There is an added element of magic that has found its way to fairyland. Every so often a fairy may mysteriously move in the night, fairy bits may be hidden or captured with clues left to their whereabouts, and the most enjoyable discovery is new treasures placed nearby to be found in the morning. One never knows when this may occur, so its unpredictability is always an exciting discovery.

Fairyland has become a sweet rhythm to our day . . . a way for them to play in nature, to work out inspirations from literature and to use their minds to create imaginative new worlds.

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  • Sarah Fremont

Plant propagation: The process of growing a new plant from a mother plant by seeds, cuttings, or other plant parts.

It was a few days before Christmas when we heard a knock at our door—our sweet neighbors bearing gifts and Christmas greetings! They presented us with three small vintage glass jars wrapped with ribbons, each containing a cutting of a Pothos plant. “Place the jars out of direct sunlight, change the water every once in a while, and the plant will survive for a long time,” our neighbors explained. We followed their directions and enjoyed the ease of caring for the plants and observing the growth of the roots submerged in water. Since that day we have gifted many lovely glass jars with our own cuttings.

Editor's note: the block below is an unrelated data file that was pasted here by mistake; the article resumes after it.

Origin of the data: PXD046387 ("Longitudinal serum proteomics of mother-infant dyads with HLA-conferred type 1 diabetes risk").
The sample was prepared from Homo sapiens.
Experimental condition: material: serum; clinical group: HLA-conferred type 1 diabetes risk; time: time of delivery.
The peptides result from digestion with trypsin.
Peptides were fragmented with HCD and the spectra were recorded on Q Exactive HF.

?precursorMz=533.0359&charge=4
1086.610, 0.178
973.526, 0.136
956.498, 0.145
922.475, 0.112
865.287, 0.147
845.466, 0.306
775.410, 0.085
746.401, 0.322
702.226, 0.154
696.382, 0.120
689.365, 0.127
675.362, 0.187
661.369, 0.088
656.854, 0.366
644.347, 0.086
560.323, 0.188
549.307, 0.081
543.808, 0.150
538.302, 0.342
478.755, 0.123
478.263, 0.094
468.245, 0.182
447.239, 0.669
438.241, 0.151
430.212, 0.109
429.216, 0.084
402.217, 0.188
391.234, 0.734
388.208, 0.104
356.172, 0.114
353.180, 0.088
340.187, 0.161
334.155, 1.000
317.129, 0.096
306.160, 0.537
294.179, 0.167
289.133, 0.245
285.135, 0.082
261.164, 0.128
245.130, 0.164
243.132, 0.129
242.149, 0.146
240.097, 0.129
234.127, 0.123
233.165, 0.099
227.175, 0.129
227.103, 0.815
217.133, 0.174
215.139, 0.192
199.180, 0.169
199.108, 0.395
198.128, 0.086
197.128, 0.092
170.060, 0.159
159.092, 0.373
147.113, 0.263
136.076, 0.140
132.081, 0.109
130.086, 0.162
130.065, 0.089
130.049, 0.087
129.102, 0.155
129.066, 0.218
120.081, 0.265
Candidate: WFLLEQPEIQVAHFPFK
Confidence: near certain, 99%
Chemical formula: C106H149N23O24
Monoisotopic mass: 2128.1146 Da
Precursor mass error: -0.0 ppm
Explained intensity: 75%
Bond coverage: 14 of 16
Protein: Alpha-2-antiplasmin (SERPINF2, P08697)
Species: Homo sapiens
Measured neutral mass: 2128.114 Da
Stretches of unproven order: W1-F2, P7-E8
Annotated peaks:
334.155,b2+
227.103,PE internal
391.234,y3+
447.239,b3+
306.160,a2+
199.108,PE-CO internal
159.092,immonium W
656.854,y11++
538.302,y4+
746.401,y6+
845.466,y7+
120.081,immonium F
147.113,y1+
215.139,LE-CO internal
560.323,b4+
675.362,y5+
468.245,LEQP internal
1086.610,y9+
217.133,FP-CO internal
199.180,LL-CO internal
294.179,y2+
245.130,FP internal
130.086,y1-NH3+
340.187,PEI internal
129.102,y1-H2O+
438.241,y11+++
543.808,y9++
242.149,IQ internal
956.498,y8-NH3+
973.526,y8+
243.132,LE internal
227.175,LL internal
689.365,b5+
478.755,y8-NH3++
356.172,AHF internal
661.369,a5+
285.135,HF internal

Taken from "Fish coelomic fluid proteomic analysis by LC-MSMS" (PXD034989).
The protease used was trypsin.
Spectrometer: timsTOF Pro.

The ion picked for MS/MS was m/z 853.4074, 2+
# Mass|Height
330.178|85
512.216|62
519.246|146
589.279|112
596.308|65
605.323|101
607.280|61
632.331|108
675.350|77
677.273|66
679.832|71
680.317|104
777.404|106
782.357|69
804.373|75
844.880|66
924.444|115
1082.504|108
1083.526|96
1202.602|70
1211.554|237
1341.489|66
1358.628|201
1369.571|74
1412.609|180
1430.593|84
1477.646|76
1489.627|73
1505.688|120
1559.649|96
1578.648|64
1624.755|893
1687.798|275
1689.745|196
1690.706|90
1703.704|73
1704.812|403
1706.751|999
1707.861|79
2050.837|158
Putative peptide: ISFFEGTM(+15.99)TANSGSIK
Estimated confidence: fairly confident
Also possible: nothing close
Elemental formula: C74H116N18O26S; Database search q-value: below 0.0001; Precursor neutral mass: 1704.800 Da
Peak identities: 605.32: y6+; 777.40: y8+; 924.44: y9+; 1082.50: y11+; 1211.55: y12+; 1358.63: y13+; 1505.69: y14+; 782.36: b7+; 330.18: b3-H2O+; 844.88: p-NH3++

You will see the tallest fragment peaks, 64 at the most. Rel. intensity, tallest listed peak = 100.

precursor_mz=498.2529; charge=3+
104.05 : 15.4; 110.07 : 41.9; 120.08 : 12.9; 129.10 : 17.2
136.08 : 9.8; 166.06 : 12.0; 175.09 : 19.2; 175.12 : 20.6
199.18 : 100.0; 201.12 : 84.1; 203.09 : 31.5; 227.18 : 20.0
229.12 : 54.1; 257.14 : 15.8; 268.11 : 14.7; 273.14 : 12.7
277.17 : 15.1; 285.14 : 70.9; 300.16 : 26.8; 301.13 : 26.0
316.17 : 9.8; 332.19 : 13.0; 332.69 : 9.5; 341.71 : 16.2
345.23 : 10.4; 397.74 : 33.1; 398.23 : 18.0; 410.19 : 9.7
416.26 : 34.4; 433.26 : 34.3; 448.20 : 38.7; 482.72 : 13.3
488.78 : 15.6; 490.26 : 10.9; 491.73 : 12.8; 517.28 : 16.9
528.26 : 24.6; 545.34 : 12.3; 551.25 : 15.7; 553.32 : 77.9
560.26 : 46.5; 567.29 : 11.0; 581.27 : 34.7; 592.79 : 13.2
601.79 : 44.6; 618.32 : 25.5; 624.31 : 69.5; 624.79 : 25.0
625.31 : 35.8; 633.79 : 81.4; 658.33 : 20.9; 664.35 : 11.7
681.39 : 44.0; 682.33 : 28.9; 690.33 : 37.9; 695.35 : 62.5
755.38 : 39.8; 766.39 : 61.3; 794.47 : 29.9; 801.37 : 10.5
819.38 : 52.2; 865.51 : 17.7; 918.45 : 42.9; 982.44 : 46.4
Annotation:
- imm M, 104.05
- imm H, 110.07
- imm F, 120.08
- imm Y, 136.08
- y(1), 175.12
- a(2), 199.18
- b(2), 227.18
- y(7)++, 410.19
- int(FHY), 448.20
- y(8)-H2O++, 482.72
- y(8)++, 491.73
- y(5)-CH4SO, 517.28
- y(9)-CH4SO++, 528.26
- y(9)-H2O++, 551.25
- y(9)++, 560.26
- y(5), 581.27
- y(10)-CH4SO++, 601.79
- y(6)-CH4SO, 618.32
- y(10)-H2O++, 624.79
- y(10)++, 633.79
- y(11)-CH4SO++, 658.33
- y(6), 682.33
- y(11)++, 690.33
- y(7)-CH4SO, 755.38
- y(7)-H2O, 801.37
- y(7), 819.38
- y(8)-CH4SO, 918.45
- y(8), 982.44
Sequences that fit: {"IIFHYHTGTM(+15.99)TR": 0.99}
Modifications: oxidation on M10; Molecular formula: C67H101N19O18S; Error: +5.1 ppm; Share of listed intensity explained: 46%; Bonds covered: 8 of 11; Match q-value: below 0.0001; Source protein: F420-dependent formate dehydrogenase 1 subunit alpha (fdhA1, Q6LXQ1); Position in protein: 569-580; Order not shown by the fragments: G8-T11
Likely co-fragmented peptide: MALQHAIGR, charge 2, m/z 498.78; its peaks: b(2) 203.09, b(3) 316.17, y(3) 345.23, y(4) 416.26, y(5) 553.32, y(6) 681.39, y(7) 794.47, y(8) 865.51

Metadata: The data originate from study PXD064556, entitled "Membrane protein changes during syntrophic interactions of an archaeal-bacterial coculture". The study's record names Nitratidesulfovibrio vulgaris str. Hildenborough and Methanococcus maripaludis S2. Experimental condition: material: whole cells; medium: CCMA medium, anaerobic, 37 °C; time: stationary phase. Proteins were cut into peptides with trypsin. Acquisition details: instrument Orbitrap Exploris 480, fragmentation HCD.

Water propagation is by far the simplest way to grow new plants. All you have to do is snip a cutting from your plant and place it in water! The fun of watching the continual development of roots is an added bonus. There are a number of plants that grow well in water after propagating, including: African Violet, Bloodleaf, Chinese Evergreen, Coleus, Corn Plant, Glacier Ivy, Pothos, and Umbrella Sedge. (We’ve found that propagating Pothos is the easiest, so let’s start there!)

Here are a few simple instructions for propagating the Pothos in water:

  1. Choose a vine (runner) extending from your “parent” Pothos plant.

  2. Cut the vine so that each piece you will be propagating contains a node and a leaf (see photo). The node is where new growth will occur.

  3. Place the leaf with node in water. Roots need air as much as water, so you will need to replace the water every few days. (The water from your tap has oxygen in it. As it sits, the oxygen evaporates and the water becomes stale.)

  4. Place the jars on a counter where the temperature of the air is above 68 degrees.

  5. Plants will survive for a good while in water, but you can eventually pot them in soil.

Place your leaf cutting in a beautiful jar wrapped with Christmas ribbon and you have yourself a lovely homemade gift!